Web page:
I will admit to absolute boob-grade ignorance regarding Putin right up through roughly the summer of 2016. For whatever reason, I just didn’t have him on my radar.

    You, on the other hand, were on him like white on rice. And regardless of whether or not you are ever actually proven right about Russian involvement in MH370, my hat’s off to you for being the first guy I ever saw to approach Putin and his regime appropriately in print. I mean, here is aviation writer Jeff Wise, out on a limb, fingering Putin out of nowhere to almost universal ridicule, and then six months later, 100% evidence implicating Putin in the OTHER Malaysian 777.

    Doubters. Coincidence. Flaperons. People like me telling you the Russia thing was bonkers.

    Then, just two years later, Putin pulls off a coup that lands him in control of the entire US Government. That same guy Jeff Wise was screaming about with the Malaysia thing two years earlier?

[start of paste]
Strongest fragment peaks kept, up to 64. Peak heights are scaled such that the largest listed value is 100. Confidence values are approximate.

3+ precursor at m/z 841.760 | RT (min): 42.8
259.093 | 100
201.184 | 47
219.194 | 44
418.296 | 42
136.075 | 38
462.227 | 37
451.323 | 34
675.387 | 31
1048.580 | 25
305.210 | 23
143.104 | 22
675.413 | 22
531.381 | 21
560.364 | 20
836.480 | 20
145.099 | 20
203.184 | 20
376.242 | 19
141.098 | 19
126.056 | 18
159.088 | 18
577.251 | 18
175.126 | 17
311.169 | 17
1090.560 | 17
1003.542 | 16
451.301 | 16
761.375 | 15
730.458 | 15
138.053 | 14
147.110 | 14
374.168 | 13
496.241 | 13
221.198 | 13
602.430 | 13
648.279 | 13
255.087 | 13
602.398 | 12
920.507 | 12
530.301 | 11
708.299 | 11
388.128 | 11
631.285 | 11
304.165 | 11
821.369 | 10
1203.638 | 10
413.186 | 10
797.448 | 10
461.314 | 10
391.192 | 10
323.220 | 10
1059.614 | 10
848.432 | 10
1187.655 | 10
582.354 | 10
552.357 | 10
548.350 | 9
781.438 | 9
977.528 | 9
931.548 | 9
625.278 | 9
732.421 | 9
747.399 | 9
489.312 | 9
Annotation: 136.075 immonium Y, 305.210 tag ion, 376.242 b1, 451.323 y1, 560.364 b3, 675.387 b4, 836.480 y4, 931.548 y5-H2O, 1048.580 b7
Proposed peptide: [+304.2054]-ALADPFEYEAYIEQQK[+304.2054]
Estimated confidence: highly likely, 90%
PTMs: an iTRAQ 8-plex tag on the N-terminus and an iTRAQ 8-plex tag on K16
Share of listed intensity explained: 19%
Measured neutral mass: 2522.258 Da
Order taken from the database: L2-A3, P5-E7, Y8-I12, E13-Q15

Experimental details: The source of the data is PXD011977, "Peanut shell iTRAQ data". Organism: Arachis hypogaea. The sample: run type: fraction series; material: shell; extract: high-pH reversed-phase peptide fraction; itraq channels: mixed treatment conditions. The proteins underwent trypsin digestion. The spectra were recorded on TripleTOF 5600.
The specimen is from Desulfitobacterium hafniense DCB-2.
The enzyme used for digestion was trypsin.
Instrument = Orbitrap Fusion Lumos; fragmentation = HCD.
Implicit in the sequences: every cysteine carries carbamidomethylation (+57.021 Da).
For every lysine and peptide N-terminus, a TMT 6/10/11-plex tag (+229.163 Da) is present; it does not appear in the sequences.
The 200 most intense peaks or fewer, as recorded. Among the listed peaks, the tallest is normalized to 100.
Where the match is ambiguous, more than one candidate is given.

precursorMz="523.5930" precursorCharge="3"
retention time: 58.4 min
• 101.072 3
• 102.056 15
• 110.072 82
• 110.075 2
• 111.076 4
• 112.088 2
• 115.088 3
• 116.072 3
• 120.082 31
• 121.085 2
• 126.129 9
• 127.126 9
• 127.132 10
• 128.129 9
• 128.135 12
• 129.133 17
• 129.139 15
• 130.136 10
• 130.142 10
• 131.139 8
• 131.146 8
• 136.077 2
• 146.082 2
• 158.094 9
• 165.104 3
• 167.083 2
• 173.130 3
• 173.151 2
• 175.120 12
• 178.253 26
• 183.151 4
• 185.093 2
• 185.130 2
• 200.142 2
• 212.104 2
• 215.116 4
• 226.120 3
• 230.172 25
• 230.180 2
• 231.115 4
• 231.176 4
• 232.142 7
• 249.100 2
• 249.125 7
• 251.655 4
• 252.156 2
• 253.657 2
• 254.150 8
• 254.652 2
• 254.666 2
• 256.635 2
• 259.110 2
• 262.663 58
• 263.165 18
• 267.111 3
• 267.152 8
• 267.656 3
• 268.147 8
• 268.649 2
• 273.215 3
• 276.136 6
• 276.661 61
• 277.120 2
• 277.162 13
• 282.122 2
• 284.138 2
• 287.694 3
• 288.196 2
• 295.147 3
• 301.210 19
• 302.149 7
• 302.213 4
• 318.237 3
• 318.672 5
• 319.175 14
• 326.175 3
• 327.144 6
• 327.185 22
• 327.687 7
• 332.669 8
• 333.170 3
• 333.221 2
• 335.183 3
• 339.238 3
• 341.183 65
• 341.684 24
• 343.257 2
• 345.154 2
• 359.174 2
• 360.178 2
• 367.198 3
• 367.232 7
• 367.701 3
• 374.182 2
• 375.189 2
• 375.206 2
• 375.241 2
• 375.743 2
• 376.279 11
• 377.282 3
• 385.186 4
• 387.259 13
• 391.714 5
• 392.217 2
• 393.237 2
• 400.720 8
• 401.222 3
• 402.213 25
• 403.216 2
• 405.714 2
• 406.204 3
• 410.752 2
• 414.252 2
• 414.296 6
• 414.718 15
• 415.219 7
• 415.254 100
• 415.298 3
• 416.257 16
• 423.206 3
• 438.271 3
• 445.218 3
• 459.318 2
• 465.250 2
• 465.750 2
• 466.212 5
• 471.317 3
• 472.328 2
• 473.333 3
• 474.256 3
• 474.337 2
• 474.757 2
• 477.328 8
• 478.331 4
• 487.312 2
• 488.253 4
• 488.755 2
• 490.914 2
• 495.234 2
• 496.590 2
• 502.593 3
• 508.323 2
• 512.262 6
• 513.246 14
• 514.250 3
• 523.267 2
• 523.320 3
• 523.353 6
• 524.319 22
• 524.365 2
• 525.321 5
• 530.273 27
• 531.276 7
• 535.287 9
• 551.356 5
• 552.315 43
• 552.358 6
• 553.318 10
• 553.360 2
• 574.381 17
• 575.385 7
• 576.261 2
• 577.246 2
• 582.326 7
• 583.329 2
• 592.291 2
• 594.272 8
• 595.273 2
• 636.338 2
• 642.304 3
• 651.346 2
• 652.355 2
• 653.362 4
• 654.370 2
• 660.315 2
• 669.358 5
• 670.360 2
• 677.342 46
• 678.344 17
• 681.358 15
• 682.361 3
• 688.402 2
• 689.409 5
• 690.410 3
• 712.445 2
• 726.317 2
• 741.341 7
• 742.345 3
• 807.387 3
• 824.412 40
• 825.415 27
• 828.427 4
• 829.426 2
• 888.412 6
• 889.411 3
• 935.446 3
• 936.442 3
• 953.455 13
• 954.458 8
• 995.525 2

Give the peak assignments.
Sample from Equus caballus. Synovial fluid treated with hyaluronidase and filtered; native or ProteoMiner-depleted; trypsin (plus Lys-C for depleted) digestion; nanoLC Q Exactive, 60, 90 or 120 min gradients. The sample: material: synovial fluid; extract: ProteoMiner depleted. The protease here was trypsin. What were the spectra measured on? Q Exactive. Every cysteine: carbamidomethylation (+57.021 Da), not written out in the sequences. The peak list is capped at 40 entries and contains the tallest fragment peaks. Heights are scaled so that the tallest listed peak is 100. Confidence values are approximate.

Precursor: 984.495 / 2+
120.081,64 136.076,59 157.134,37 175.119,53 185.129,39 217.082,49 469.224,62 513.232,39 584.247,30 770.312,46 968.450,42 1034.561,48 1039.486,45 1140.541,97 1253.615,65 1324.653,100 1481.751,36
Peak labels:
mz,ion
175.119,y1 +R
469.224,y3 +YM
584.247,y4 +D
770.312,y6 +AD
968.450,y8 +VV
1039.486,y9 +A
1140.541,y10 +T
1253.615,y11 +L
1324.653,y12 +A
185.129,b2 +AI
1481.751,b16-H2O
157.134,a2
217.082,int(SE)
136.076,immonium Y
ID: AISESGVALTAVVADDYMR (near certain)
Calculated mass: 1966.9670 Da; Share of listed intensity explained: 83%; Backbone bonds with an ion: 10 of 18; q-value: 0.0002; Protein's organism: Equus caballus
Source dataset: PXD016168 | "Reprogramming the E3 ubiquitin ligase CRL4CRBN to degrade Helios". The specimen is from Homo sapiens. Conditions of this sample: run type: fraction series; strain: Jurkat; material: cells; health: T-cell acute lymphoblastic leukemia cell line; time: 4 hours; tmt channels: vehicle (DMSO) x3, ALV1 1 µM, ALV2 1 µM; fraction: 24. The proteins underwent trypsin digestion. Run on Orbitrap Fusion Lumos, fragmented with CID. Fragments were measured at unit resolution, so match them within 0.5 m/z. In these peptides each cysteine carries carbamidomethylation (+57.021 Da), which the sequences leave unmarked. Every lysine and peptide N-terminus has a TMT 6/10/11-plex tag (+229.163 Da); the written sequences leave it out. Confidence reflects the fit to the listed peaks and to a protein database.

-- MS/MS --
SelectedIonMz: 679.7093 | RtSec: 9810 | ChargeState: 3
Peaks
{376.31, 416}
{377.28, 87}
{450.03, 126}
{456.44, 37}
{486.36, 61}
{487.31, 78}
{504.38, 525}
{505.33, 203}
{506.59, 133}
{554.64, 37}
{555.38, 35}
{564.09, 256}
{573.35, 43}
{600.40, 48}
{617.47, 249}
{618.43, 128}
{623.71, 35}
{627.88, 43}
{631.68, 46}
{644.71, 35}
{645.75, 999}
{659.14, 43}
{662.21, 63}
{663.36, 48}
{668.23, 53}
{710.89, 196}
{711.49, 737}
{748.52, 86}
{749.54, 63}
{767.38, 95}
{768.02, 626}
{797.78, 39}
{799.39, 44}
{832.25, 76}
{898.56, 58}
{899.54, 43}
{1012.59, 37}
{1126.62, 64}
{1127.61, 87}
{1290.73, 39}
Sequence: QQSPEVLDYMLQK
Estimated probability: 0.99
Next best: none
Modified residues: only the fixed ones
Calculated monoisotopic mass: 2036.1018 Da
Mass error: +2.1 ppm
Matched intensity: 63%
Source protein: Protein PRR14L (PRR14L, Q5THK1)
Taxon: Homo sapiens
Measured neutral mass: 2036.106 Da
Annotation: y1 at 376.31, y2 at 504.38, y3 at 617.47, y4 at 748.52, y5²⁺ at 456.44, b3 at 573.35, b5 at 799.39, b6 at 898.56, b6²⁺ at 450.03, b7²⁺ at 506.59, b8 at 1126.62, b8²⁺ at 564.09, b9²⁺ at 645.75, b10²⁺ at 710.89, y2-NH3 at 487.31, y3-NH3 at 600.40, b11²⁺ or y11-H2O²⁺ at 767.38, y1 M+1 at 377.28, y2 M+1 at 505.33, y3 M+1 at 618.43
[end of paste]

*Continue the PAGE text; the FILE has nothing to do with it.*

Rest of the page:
I’m sure I’m not the only one applauding your prescience on Russia. Sadly, I have to assume whatever satisfaction you might derive gets rather lost in the knowledge of how heinous the overall situation is.

    I still believe Shah did the deed in the SIO so this is not a “mea culpa.” More of an “admiror te.” What I mean by that is this:

    You were so right about Russia, it doesn’t really matter if they took MH370. What does matter is that the West start ACTING like the Russians took MH370.

    Here’s to 2019!

  6. @Scott O

    The “the two rather martial looking ethnic-Russian Ukranians” may not have been Russian state actors. However they may have generated enough concern within the Kremlin to order the shoot down of 9M-MRD as a warning shot that 9M-MRO was not to be used in a 9/11 event against Mother Russia.

    As you sort of point out another way of solving the 9M-MRO mystery is the unraveling of 1MDB fund which is progressing within the US Justice Department. Increasingly it seems these events are on the same page.

  7. “…a satellite that is past its design lifespan and has run low on the fuel it requires for stationkeeping and so has started to wander in its orbit. If it had been functioning as designed then there would be no navigational information in the BFO data.”

    Can you elaborate on this reasoning? It jumps over some background on the BFO I can’t recall. Thanks, and keep up the great work!

  8. @SteveBarratt, I’m not sure I follow the logic in shooting down an innocent plane to prevent the use of a weaponized plane at some point in the future.